Alnham : Field System
The township’s arable and meadowland principally comprised four large common fields in 1619 (cf. Dixon 1985, II, 25), located to the north, south and east of the village, namely Northfield (312 acres), Eastfield (180 acres), Middle Field (171 acres) and Southfield (238 acres).
A further block, consisting of 70 acres of demesne arable, lay adjacent to the manor house. Beyond that, to the south west of the village, was a further large parcel of land, embracing 168 acres of ‘Alnham oxe pasture’, labelled Milne Waye (i.e. Mill Way) and Castle Field. A watermill was located the south west corner of this ‘parcel’ beside the Hazeltonrig Burn.
It is clear that some of the land in 1619 was still held and presumably cultivated in the narrow strips, or riggs, typical of medieval cultivation patterns. Those held by freeholders show up particularly clearly on Norton’s map, being shown in white as opposed to the great mass of green denoting the ploughland and meadow held by the Percy estate’s tenants-at-will.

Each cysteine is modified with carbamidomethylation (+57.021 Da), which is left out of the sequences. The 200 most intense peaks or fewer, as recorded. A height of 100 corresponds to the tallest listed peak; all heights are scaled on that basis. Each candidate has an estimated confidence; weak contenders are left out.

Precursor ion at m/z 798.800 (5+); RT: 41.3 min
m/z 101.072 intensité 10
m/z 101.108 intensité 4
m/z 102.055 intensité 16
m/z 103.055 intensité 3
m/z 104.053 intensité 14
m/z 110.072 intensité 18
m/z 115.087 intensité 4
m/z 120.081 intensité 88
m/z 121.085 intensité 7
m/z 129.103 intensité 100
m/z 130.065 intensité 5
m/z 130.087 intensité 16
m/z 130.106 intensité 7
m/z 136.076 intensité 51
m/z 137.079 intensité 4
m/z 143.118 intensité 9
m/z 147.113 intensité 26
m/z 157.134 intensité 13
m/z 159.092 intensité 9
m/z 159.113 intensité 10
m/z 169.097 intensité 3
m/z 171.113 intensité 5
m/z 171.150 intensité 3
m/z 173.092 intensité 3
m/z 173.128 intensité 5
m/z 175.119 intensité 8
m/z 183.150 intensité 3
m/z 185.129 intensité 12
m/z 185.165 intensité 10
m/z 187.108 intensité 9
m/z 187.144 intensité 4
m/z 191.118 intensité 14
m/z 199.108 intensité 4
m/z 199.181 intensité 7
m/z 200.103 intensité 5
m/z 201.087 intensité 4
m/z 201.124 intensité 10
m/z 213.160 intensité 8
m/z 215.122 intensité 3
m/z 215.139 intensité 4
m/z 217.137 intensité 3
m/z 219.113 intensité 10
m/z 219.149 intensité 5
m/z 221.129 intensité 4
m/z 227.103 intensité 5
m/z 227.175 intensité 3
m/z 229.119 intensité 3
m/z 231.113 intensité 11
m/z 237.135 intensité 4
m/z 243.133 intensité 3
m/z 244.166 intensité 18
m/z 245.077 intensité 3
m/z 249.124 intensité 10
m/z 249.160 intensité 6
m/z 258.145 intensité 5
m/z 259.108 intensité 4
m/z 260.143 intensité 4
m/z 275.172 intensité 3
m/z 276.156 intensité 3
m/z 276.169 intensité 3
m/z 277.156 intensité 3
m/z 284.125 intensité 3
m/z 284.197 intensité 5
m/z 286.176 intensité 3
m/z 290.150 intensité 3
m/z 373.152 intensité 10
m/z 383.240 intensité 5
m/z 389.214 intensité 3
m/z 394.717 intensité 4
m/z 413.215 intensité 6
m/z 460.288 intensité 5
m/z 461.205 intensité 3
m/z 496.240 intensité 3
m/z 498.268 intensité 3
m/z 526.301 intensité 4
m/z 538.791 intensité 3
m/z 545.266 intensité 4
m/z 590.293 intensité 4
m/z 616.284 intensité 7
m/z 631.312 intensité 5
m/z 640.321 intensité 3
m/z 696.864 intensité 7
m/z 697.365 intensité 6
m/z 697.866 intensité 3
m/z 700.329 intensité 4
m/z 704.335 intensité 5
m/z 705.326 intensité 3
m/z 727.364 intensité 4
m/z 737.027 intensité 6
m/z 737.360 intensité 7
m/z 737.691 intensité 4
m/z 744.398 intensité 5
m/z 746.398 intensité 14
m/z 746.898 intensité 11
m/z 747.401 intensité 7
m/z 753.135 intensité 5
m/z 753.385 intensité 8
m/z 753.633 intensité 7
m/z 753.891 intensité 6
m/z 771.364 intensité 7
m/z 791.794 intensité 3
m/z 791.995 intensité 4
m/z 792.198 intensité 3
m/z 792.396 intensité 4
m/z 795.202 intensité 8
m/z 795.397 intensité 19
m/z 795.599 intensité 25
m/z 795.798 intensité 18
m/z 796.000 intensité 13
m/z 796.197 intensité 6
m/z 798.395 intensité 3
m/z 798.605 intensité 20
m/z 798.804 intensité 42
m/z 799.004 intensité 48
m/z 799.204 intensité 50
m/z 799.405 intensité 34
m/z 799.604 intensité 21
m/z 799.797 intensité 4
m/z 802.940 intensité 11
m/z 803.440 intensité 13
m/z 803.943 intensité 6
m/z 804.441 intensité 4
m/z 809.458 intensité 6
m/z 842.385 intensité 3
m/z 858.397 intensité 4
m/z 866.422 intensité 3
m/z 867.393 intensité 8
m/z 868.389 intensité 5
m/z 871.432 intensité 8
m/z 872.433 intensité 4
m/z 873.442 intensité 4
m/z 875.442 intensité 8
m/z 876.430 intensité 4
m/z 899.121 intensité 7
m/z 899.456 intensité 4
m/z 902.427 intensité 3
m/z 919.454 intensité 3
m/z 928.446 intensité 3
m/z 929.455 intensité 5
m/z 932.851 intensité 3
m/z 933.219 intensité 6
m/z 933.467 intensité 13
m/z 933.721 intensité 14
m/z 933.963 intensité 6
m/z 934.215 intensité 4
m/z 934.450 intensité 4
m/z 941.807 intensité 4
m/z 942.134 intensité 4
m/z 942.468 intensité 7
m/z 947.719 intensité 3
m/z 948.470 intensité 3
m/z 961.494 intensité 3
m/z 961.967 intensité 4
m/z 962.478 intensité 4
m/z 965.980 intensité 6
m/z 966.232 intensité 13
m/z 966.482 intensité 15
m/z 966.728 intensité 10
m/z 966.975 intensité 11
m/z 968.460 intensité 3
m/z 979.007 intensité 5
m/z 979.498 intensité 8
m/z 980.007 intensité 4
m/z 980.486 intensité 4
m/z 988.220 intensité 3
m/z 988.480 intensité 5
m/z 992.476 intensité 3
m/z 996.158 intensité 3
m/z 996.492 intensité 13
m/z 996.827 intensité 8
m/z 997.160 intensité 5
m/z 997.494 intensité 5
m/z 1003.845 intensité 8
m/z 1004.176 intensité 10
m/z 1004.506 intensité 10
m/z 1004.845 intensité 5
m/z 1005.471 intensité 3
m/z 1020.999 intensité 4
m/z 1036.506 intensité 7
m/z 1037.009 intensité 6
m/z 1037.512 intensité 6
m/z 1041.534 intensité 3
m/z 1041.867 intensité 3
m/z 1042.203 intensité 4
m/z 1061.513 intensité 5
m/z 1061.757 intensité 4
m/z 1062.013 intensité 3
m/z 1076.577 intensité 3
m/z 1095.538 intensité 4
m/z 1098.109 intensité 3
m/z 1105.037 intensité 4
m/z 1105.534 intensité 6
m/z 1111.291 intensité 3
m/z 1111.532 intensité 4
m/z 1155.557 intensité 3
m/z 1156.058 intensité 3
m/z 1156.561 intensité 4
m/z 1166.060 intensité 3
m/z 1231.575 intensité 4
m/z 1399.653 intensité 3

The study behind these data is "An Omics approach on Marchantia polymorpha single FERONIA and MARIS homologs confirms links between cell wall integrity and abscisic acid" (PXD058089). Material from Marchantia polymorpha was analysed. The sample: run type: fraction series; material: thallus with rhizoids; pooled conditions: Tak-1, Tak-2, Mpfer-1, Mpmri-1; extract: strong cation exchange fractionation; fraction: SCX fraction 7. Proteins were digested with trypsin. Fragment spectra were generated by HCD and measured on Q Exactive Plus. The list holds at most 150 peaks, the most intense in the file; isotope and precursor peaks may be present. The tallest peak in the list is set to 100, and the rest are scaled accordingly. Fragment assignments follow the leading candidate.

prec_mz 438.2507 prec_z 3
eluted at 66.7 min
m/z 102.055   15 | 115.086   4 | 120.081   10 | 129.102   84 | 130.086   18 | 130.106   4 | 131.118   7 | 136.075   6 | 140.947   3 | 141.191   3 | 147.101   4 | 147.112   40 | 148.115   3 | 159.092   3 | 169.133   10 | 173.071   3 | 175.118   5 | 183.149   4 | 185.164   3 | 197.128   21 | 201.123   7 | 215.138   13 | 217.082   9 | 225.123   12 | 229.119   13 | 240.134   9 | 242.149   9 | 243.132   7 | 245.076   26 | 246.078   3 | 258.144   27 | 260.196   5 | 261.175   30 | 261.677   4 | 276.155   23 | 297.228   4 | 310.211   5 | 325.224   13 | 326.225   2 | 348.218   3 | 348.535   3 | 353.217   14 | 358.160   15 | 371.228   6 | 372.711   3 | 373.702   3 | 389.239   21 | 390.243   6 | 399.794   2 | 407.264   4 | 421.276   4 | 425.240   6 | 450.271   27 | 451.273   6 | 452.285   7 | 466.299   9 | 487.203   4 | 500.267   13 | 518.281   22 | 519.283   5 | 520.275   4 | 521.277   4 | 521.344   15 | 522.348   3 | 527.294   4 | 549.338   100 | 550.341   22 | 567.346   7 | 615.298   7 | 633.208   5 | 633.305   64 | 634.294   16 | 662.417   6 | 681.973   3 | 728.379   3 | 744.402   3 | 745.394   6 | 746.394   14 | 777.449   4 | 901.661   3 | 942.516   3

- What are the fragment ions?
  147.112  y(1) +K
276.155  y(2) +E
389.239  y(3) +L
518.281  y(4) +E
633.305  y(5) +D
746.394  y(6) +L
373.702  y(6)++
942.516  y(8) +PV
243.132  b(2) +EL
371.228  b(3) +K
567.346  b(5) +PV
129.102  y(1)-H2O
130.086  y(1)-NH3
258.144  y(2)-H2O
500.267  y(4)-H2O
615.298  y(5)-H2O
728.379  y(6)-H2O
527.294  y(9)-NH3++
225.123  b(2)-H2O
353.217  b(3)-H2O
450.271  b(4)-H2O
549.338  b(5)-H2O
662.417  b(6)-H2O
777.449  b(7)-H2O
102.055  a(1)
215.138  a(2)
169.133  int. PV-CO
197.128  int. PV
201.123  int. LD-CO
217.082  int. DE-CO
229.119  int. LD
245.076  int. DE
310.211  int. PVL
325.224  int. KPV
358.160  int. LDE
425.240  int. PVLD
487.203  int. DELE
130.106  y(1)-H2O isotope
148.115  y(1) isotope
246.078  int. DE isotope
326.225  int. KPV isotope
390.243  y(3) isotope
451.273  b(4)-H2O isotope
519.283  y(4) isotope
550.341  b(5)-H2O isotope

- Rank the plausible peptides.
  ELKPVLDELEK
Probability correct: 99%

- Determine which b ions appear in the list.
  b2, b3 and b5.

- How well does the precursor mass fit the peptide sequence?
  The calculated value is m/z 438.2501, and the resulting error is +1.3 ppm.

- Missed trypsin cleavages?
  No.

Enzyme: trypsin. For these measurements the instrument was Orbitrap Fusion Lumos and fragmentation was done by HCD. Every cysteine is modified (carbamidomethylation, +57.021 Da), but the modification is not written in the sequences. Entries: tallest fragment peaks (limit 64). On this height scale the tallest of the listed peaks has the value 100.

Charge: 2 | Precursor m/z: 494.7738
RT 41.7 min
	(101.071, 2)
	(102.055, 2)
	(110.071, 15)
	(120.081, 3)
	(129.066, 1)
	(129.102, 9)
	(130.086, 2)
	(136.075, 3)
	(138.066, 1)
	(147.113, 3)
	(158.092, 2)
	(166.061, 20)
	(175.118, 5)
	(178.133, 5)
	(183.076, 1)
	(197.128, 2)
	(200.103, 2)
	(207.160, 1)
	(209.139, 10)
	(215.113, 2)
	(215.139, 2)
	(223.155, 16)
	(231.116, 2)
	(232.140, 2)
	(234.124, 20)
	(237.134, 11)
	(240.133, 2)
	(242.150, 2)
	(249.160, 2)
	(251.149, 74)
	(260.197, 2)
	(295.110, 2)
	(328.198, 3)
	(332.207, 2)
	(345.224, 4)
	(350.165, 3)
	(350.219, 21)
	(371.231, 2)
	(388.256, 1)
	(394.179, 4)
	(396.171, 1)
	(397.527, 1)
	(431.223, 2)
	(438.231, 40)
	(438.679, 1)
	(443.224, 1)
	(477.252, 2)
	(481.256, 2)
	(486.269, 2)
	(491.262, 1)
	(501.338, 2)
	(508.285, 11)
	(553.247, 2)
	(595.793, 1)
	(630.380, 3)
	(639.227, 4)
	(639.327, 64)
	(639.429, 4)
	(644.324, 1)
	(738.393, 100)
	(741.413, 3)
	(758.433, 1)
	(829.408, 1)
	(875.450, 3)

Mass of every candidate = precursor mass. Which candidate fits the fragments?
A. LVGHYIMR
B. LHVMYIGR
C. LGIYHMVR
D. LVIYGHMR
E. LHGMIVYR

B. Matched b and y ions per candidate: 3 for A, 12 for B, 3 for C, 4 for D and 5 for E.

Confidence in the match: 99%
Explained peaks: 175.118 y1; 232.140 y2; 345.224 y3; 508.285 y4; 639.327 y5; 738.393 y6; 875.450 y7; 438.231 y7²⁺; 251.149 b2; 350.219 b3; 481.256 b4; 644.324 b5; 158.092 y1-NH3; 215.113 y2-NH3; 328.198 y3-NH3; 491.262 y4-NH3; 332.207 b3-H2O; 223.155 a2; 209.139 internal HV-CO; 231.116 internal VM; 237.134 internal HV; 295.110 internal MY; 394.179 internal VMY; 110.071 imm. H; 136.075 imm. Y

However many strips appear to have been amalgamated to form larger plots. In some cases these preserve the inverted S-form characteristic of medieval ridge and furrow, caused by ploughing with long teams of oxen which required a wide turning circle, but other plots had been formed into larger, squarer fields.
Amongst the field names, two adjacent enclosures labelled ‘Abbott acres’ and ‘Nynelandes’ (i.e. Nun lands?), lying on the eastern edge of Northfield, hint at possession or lease by monastic institutions at some stage prior to the Dissolution. Alnwick Abbey, in particular, is known to have held 24 acres of land (i.e. the equivalent of one bondage or husbandland) in the township from 1329 (NCH XIV (1935), 576; Cal Pat R 1327-30, 449).